How more effective treatments are being developed through an understanding of the neural basis of cognitive, emotional and behavioural dysfunction
Prof. Barbara J. Sahakian, University of Cambridge
- Mon 5th Feb 2018
- The Wolfson Hall, Churchill College, Storey's Way, Cambridge, CB3 0DS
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While people frequently monitor their physical health, using wearable tech and other devices, we are much less likely to consider our brain health. The most important role of countries is to promote their citizens’ cognitive resources in order to prosper both economically and socially. With an ever more competitive global environment and the rise of artificial intelligence (AI), it is important to think how we can boost brain power and wellbeing. In addition, the importance of early detection of mental health problems in order to treat them effectively is essential to prevent these disorders from becoming chronic and debilitating. In this lecture Prof. Sahakian will focus on how to improve brain health, motivation and wellbeing including the use of cognitive enhancing or ‘smart drugs’ and also the use of brain training apps.
Prof. Sahakian's research is aimed at understanding the neural basis of cognitive, emotional and behavioural dysfunction in order to develop more effective pharmacological and psychological treatments. The focus of her lab is on early detection, differential diagnosis and proof of concept studies using cognitive enhancing drugs. This research utilises neuropsychological tests, such as the CANTAB tests, which she co-invented and a focus remains on the development of novel tests. Current study participants include healthy volunteers and patient groups with brain injury, Alzheimer’s disease, attention deficit hyperactivity disorder (ADHD), obsessive compulsive disorder, substance abuse, depression and mania. Techniques used include psychopharmacological, neuropsychological, neuroimaging (fMRI and PET) and genetic ones. Results from recent studies of ecstasy use and cognitive enhancement using methylphenidate, modafinil and atomoxetine have led to an interest in pharmacogenomics and neuroethics.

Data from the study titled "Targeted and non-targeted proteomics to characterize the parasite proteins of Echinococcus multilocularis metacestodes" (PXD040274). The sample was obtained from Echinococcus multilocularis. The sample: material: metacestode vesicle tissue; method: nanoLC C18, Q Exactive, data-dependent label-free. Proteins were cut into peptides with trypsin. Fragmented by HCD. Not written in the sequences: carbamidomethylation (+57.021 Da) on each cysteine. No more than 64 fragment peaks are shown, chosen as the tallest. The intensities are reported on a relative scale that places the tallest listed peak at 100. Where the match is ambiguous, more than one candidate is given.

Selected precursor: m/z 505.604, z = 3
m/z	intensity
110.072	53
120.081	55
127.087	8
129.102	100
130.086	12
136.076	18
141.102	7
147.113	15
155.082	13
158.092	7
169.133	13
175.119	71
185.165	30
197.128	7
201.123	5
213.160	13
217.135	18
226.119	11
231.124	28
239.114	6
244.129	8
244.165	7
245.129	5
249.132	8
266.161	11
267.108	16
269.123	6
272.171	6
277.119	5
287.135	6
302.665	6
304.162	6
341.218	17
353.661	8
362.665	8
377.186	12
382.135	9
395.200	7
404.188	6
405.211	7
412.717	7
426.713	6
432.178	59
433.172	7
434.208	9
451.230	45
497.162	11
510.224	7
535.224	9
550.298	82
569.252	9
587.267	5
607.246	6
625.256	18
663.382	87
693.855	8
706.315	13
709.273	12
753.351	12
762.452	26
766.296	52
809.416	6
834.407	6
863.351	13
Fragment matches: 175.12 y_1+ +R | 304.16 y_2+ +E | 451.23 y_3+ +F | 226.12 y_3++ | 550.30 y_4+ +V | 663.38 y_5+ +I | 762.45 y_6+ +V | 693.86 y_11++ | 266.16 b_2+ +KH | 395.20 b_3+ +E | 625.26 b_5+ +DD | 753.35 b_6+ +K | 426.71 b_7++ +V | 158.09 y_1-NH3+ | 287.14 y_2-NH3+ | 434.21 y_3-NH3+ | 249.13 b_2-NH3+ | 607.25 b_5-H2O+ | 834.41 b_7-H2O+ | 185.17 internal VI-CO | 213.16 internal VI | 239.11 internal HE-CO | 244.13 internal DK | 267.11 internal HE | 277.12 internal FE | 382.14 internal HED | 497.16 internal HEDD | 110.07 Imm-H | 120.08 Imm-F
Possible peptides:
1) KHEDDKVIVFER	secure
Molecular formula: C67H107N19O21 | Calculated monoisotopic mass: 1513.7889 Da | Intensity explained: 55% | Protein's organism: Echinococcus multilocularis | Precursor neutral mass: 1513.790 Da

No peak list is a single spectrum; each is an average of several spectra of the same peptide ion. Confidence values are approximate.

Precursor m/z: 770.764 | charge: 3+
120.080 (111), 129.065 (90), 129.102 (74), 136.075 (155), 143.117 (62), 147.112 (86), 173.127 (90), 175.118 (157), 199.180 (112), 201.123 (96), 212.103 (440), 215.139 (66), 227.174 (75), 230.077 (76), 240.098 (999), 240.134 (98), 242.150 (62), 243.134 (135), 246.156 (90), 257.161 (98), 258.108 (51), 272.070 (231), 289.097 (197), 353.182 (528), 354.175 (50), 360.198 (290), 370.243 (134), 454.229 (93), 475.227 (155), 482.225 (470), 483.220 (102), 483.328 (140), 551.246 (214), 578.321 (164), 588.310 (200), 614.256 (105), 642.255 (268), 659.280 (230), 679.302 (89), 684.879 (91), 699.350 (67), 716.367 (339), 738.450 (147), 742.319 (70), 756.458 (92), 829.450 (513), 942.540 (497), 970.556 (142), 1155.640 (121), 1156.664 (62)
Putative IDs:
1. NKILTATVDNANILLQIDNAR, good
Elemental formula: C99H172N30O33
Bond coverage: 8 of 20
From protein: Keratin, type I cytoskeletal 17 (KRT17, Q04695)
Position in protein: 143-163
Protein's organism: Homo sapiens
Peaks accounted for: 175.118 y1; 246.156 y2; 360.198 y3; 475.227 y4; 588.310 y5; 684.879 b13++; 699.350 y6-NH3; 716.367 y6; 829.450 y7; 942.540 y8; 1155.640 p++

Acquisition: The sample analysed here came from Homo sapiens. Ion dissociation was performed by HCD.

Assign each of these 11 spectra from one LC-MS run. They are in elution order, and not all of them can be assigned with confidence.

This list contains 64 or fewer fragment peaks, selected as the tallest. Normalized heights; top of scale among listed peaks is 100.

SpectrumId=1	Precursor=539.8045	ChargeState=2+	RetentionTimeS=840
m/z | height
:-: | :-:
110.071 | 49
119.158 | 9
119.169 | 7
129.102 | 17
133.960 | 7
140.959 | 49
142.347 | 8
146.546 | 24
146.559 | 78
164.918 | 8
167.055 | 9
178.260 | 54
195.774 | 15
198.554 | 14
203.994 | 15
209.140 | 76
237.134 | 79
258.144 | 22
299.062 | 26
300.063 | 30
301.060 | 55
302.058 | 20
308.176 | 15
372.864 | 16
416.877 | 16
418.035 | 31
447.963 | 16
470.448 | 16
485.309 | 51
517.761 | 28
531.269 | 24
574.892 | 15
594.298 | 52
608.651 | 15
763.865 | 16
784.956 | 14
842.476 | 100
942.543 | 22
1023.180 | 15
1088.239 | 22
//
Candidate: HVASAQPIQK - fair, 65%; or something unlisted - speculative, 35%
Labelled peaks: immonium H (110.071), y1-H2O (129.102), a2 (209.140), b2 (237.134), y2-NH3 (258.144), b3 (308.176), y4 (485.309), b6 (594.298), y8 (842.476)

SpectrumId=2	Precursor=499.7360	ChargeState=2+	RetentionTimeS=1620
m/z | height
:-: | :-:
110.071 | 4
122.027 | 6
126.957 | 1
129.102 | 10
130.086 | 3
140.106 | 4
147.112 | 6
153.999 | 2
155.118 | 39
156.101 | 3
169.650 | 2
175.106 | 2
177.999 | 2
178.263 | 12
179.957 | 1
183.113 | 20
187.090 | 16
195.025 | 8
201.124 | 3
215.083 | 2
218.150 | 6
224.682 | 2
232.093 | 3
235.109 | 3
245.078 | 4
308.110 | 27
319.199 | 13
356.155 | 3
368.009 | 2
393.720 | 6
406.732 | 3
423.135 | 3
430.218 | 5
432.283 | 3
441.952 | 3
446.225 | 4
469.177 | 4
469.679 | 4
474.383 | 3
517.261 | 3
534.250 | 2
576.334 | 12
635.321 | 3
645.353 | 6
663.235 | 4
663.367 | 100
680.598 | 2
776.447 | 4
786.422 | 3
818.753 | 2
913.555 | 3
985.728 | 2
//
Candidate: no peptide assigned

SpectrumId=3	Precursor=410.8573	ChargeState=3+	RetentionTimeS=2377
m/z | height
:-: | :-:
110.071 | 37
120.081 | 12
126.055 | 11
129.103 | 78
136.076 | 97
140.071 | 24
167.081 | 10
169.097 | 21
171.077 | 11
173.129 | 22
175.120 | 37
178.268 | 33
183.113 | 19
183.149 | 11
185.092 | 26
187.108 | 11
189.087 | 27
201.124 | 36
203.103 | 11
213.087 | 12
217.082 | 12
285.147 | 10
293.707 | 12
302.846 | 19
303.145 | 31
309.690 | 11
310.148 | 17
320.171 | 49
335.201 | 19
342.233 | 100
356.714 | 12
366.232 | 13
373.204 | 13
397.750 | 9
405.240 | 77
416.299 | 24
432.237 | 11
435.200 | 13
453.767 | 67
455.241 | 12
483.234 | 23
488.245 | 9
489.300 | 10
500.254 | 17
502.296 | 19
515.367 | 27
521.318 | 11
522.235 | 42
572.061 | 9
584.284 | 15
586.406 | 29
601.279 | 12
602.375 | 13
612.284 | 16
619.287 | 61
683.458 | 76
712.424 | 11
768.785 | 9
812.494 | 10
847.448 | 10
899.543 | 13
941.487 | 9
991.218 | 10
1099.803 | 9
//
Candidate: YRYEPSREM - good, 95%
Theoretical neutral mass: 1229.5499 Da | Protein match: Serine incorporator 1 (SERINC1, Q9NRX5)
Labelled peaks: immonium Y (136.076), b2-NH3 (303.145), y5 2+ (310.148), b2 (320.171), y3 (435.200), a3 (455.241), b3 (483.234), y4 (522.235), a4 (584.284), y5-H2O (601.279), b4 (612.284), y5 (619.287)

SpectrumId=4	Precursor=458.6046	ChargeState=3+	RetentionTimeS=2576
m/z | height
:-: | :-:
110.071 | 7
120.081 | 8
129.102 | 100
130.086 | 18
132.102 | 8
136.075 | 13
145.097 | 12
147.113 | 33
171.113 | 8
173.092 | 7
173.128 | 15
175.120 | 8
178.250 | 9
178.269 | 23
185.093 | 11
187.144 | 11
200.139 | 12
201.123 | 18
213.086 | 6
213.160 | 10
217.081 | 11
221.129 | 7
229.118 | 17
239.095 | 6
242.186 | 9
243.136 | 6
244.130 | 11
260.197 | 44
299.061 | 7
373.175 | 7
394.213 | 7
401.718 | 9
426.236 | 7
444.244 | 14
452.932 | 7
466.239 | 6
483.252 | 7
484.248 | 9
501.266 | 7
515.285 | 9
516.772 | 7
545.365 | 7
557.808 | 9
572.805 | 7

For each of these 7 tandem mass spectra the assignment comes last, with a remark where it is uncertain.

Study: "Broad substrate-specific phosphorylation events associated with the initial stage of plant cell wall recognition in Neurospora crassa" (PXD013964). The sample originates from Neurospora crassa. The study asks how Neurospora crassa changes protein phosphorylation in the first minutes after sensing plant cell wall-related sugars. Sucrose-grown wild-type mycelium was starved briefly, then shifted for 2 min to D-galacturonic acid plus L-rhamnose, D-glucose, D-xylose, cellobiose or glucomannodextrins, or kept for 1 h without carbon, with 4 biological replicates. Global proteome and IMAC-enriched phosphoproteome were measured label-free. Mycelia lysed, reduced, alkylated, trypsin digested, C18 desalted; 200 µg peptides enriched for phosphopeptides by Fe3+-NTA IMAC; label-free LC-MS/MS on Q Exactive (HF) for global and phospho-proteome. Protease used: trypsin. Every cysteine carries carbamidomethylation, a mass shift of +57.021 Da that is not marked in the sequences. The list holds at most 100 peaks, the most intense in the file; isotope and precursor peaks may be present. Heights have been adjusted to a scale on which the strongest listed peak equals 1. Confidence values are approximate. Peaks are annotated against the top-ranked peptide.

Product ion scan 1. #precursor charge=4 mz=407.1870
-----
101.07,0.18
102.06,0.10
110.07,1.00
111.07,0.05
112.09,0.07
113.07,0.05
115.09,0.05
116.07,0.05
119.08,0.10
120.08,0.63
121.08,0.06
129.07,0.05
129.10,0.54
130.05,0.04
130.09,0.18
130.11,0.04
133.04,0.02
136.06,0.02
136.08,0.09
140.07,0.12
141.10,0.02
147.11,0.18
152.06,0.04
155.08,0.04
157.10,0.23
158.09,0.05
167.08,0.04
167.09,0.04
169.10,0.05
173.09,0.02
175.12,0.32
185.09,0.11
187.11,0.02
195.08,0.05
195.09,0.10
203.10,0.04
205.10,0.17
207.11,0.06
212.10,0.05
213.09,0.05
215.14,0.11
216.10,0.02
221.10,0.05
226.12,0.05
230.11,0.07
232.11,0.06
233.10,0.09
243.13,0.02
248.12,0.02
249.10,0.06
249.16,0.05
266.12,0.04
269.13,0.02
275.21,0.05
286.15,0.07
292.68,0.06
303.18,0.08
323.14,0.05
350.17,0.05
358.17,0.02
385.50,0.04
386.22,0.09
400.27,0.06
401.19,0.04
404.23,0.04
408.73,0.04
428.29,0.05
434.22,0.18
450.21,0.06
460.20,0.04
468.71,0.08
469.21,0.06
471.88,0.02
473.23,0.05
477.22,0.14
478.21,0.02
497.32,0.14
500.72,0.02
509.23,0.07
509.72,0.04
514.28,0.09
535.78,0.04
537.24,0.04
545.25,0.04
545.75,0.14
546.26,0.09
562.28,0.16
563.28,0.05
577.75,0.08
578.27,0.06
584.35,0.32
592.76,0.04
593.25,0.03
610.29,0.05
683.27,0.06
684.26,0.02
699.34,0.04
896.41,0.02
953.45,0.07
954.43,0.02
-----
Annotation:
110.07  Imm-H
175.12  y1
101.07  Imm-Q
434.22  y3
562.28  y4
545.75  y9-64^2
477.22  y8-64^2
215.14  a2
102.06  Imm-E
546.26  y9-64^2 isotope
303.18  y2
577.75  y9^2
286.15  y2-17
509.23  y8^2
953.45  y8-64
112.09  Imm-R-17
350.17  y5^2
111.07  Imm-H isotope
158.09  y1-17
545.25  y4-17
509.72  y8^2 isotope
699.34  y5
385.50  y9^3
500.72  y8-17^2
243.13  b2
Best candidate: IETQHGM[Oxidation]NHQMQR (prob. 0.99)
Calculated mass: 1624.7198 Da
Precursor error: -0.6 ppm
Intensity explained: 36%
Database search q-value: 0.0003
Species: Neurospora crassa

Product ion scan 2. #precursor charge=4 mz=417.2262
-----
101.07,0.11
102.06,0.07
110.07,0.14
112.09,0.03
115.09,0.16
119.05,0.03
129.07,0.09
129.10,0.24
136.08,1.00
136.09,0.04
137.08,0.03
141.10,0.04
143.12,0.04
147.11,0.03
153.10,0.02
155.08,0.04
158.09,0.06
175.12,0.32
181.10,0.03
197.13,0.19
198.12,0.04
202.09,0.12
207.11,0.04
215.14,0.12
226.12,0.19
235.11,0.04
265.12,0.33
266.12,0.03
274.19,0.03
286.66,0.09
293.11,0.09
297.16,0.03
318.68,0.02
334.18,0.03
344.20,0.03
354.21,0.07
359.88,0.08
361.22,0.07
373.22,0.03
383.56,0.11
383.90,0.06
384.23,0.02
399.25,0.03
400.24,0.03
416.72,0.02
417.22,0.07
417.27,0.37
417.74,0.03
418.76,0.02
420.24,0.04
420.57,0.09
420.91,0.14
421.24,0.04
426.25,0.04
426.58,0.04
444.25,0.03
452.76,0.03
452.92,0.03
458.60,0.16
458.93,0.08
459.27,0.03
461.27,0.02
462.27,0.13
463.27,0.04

The lecture will be preceded by a short presentation from a CSAR PhD Student Award winner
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